The Federal Aviation Administration will give airlines one more year to fix or replace aircraft altimeters that fail to filter out cellular transmissions outside of their allocated frequencies. In a notice of proposed rulemaking (NPRM) released today, the FAA proposed a deadline of February 1, 2024, to replace or upgrade faulty altimeters used by aircraft to measure altitude.
Of the 7,993 aircraft on the US registry, the FAA said, “approximately 180 aircraft will require radio altimeter modification and 820 aircraft will require the addition of radio altimeter filters to comply with the proposed modification requirement.” The total estimated cost of compliance is $26 million.
The requirement could finally end a dispute between the aviation and wireless industries that has prevented AT&T and Verizon from fully deploying 5G in the C-Band spectrum licenses the wireless carriers bought for $69 billion. Aircraft altimeters rely on the 4.2 GHz to 4.4 GHz spectrum, but some cannot filter out 5G transmissions from carriers’ spectrum in the 3.7 to 3.98 GHz range.
“Some radio altimeters may already be able to tolerate 5G C-Band emissions without modification,” the FAA said. “Some may need to install filters between the radio altimeter and the antenna to increase the radio altimeter’s tolerance. For others, adding a filter will not be enough to eliminate susceptibility to interference; therefore, the radio altimeter should be replaced with an improved altimeter. radio altimeter.”
“Faulty system warnings” are a problem
The FAA said it “anticipates erroneous system alerts due to a malfunctioning radio altimeter that would cause the flight crew to become desensitized to system alerts. Such desensitization negates the safety benefits of the alert itself and could lead to a catastrophic event.”
The FAA said in June 2022 that airlines must replace or improve faulty altimeter gauges “as soon as possible.” But today’s notice says Feb. 1, 2024, is “the date the FAA has determined as soon as reasonably practicable consistent with FAA policy.”
The FAA will receive public comment for 30 days before finalizing the new proposal. Airlines “are working diligently to ensure fleets are equipped with the appropriate radio altimeters, but global supply chains continue to lag behind current demand. Any government term must take this reality into account,” Bloomberg’s report said, citing lobby group Airlines for America.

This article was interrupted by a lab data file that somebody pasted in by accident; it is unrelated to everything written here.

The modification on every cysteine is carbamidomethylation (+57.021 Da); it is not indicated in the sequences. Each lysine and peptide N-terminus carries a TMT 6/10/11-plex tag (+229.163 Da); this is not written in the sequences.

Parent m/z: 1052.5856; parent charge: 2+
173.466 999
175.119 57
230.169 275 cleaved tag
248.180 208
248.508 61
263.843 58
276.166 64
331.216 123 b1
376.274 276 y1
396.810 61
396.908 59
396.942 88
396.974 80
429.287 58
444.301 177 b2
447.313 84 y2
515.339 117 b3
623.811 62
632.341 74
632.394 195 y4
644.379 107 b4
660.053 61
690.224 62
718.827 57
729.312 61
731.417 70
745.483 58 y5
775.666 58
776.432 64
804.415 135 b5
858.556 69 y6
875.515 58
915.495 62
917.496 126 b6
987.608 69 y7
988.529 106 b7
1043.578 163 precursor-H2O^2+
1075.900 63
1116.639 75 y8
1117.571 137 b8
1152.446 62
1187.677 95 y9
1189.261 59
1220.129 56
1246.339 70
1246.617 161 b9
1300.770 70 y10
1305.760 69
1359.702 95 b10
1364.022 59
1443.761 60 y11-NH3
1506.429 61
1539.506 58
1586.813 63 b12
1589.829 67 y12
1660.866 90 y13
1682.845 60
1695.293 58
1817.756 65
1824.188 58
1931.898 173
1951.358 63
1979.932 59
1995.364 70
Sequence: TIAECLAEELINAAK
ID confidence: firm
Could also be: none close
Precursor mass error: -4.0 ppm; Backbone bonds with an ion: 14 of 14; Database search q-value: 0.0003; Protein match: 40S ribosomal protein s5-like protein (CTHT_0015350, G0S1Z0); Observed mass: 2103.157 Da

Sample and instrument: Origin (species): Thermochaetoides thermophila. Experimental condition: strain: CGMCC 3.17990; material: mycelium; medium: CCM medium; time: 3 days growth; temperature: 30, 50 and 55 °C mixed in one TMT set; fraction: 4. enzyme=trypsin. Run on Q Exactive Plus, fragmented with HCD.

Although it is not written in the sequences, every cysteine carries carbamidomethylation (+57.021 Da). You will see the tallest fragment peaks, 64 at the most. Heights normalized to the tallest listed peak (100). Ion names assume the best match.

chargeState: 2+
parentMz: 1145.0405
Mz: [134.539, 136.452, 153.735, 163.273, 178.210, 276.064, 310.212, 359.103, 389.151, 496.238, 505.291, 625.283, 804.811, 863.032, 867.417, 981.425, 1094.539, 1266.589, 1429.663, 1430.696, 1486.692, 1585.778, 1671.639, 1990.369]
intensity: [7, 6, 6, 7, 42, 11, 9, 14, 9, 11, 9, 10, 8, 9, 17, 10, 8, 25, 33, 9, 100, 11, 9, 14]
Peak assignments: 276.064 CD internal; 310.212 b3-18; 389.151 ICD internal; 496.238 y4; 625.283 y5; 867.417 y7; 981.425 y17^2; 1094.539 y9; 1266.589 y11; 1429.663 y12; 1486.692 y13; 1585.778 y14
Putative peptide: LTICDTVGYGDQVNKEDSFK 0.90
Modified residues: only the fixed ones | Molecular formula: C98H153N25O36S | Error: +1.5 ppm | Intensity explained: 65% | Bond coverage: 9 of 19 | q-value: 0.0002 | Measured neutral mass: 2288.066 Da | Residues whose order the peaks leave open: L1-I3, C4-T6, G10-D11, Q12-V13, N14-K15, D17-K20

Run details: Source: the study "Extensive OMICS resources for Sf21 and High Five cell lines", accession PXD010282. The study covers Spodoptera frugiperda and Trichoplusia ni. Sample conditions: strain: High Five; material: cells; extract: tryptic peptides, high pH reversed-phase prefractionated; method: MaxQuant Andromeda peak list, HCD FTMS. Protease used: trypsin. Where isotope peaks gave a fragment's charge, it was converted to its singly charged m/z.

The proposed rule would affect aircraft operating under Part 121 certificates. The FAA states that these certificates generally apply to carriers with scheduled air service, which include “major, US-based airlines, regional air carriers and all cargo operators.”
“To minimize the number of erroneous system messages and the hazardous conditions they create, the FAA is proposing to require all airplanes operating under part 121 to meet PSD requirements. [power spectral density] the performance curve will operate in the contiguous United States after February 1, 2024,” the notice said.
Between now and a deadline of 2024, planes that continue to use faulty altimeters must follow some restrictions when landing. In December 2021, the Airworthiness Directive “prohibits[ed] Certain operations that require radio altimeter data when there is 5G C-Band interference.”
Older altimeters “ignore assigned spectrum boundaries”
The Federal Communications Commission approved cellular use in the C-Band in February 2020 after hearing complaints from the airline industry. The FCC concluded that harmful interference to altimeters is unlikely to occur “under reasonable scenarios” because of the 220 MHz guard band between 5G and altimeter operations and the FCC’s power limits required for C-Band transmission.
But airlines were not ready for the C-Band rollouts, which were originally scheduled to begin in December 2021. AT&T and Verizon agreed to a nationwide delay of about six weeks and restrictions on deployment near airports. Accommodation restrictions around airports were originally supposed to end in July 2022, but carriers later agreed to maintain some restrictions on airport grounds until July 2023.
Altimeters were originally developed decades ago when nearby spectrum bands contained only low-power operations such as satellites. Expert Dennis Roberson explained at a congressional hearing in February 2022: “This caused the early designers of altimeters to actually decide to ignore the assigned spectrum boundaries, and as a result, they allowed energy far outside their band to be transmitted to the receiver.”
The altimeter problems prompted the FCC to launch an investigation into poorly designed wireless devices that receive transmissions outside of their assigned frequencies. The survey may result in new regulations for wireless receivers; The FCC has traditionally only imposed restrictions on transmitters.